## Tuesday, 12 February 2008

### On correctness -- Correct is Good!

Memento:

Engineering principles are true by good convention.

Principle:

Correct is good! Period.

Comment:

As far as it passes systems testing, a system is "correct", and the problem becomes "good" testing.

Extended:

We do solve the halting problem in everyday life, though asymptotically: up to the next failure.

Hint:

Consider the full set of systems for a given problem: IS* = S + oo + 0/0, where S is the set of bounded correct systems, oo is the set of full-correct systems, and 0/0 is the set of failing systems. IS* so defined can be treated in terms of interval arithmetic.

References:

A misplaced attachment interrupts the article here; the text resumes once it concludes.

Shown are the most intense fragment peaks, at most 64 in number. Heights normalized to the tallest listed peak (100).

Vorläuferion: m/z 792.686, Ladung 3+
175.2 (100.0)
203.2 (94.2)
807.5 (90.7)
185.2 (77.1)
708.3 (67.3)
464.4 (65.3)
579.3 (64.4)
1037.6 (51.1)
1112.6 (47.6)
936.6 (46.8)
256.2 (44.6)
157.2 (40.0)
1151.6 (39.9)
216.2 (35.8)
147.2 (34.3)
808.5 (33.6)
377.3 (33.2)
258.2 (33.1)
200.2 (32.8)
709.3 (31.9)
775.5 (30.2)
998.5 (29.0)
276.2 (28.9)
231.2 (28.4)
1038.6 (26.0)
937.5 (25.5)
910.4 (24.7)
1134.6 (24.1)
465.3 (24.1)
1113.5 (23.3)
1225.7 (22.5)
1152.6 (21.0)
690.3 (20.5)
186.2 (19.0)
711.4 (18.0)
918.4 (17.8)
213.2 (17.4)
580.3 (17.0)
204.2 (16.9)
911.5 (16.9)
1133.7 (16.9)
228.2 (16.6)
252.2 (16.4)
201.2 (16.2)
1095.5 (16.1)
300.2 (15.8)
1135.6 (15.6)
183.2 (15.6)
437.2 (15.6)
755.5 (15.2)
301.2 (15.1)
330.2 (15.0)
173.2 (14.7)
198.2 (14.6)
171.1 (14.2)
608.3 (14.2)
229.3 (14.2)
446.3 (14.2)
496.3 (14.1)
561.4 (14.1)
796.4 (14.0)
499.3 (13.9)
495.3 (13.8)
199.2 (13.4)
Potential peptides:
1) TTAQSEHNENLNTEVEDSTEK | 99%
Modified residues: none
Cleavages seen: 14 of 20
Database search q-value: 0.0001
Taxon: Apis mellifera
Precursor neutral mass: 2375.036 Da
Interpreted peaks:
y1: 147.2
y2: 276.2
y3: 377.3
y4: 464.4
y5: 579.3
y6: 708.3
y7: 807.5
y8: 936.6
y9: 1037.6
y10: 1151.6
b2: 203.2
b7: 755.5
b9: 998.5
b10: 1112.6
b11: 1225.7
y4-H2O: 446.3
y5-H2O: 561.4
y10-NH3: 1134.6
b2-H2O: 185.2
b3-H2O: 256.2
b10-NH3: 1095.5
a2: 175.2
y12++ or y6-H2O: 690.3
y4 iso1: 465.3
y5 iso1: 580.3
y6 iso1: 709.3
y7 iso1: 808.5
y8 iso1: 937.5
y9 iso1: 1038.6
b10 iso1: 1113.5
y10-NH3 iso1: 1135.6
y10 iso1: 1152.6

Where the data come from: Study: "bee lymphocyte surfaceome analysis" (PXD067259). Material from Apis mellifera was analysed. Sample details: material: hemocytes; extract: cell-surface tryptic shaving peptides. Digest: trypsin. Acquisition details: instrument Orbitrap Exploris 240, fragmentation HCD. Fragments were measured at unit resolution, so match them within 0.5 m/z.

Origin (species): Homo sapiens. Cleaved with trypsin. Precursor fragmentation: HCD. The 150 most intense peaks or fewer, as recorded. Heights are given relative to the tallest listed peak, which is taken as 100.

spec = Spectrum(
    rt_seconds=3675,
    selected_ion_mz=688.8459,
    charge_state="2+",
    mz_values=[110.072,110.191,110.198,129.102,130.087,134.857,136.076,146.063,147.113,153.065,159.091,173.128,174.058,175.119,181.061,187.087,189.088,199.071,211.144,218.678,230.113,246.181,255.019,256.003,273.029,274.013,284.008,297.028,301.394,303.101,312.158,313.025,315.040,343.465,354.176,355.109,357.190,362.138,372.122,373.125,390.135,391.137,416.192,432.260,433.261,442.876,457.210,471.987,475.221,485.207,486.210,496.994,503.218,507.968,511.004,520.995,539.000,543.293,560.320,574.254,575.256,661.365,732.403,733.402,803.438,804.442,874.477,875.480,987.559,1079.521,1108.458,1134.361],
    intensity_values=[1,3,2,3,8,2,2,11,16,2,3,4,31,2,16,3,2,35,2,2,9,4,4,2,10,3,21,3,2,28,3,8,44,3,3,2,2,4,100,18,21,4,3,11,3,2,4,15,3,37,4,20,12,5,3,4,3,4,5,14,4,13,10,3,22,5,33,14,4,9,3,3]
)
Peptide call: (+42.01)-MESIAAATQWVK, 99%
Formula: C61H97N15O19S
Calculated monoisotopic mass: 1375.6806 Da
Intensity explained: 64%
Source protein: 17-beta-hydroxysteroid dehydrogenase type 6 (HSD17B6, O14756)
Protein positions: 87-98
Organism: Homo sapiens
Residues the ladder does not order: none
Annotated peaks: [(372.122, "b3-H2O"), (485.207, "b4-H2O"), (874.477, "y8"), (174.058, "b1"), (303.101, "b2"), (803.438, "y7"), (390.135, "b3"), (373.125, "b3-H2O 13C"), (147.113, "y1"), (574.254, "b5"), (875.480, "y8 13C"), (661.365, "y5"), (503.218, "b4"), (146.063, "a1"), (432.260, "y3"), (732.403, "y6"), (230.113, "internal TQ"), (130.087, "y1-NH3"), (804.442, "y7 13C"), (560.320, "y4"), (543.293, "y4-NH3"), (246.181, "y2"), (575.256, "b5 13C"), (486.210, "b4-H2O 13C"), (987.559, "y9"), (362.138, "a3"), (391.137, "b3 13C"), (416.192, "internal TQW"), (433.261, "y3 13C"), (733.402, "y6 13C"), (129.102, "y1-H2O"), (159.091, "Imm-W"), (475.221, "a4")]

G.W. Walster, "Introduction to Interval Arithmetic", 1997 (slightly adapted):

The interval paradigm has a number of valuable characteristics, including:
1. Fallible data can be represented using intervals.
2. Any arithmetic computation can be performed with guaranteed bounds on the set of all possible results.
3. Bounds can be provided on errors from all sources:
• observation or measurement errors;
• modeling errors;
• machine rounding errors; and
• interactions among all of the above and the inherent instability of the problem.
4. Problems can and have been solved that are otherwise thought by many mathematicians, scientists and engineers to be in principle unsolvable. Exemplars include:
• nonlinear systems of equations; and
• nonlinear programming (or nonlinear global optimization).
For additional information on interval arithmetic and how it can and has been used to compute guaranteed bounds on answers to otherwise unsolvable problems, see:

[*] As an alternative link: http://web.archive.org/.../walster-papers.html

Credits:

Thanks to the invaluable support I got from the sci.math group (no endorsement implied): Computing infinity modulus and zero modulus.